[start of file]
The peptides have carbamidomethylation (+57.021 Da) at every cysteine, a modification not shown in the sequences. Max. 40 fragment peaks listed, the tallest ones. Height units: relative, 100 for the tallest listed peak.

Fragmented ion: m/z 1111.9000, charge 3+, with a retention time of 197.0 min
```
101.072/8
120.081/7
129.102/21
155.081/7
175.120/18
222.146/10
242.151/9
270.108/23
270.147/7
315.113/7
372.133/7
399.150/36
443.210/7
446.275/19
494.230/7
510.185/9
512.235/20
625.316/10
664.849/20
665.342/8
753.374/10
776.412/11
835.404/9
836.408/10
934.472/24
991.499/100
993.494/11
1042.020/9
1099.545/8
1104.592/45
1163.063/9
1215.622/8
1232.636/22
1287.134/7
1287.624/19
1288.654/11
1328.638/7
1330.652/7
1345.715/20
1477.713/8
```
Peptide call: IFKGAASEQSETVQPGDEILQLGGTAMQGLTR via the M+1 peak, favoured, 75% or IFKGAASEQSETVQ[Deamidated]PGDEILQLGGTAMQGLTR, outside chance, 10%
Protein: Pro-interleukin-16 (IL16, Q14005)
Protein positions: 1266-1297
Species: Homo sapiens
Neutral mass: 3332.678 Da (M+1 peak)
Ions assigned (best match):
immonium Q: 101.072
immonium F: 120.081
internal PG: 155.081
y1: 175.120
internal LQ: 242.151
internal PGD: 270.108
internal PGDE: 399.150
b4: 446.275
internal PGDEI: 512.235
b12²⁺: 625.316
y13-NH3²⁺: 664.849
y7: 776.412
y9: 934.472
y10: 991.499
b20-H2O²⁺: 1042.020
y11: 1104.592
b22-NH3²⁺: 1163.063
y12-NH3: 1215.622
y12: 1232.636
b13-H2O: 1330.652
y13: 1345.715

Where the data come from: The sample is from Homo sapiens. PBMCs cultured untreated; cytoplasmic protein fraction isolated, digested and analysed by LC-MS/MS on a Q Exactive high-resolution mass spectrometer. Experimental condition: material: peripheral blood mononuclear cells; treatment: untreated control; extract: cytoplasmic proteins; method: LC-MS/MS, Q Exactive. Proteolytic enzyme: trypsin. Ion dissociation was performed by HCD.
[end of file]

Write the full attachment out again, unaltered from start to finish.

The peptides have carbamidomethylation (+57.021 Da) at every cysteine, a modification not shown in the sequences. Max. 40 fragment peaks listed, the tallest ones. Height units: relative, 100 for the tallest listed peak.

Fragmented ion: m/z 1111.9000, charge 3+, with a retention time of 197.0 min
```
101.072/8
120.081/7
129.102/21
155.081/7
175.120/18
222.146/10
242.151/9
270.108/23
270.147/7
315.113/7
372.133/7
399.150/36
443.210/7
446.275/19
494.230/7
510.185/9
512.235/20
625.316/10
664.849/20
665.342/8
753.374/10
776.412/11
835.404/9
836.408/10
934.472/24
991.499/100
993.494/11
1042.020/9
1099.545/8
1104.592/45
1163.063/9
1215.622/8
1232.636/22
1287.134/7
1287.624/19
1288.654/11
1328.638/7
1330.652/7
1345.715/20
1477.713/8
```
Peptide call: IFKGAASEQSETVQPGDEILQLGGTAMQGLTR via the M+1 peak, favoured, 75% or IFKGAASEQSETVQ[Deamidated]PGDEILQLGGTAMQGLTR, outside chance, 10%
Protein: Pro-interleukin-16 (IL16, Q14005)
Protein positions: 1266-1297
Species: Homo sapiens
Neutral mass: 3332.678 Da (M+1 peak)
Ions assigned (best match):
immonium Q: 101.072
immonium F: 120.081
internal PG: 155.081
y1: 175.120
internal LQ: 242.151
internal PGD: 270.108
internal PGDE: 399.150
b4: 446.275
internal PGDEI: 512.235
b12²⁺: 625.316
y13-NH3²⁺: 664.849
y7: 776.412
y9: 934.472
y10: 991.499
b20-H2O²⁺: 1042.020
y11: 1104.592
b22-NH3²⁺: 1163.063
y12-NH3: 1215.622
y12: 1232.636
b13-H2O: 1330.652
y13: 1345.715

Where the data come from: The sample is from Homo sapiens. PBMCs cultured untreated; cytoplasmic protein fraction isolated, digested and analysed by LC-MS/MS on a Q Exactive high-resolution mass spectrometer. Experimental condition: material: peripheral blood mononuclear cells; treatment: untreated control; extract: cytoplasmic proteins; method: LC-MS/MS, Q Exactive. Proteolytic enzyme: trypsin. Ion dissociation was performed by HCD.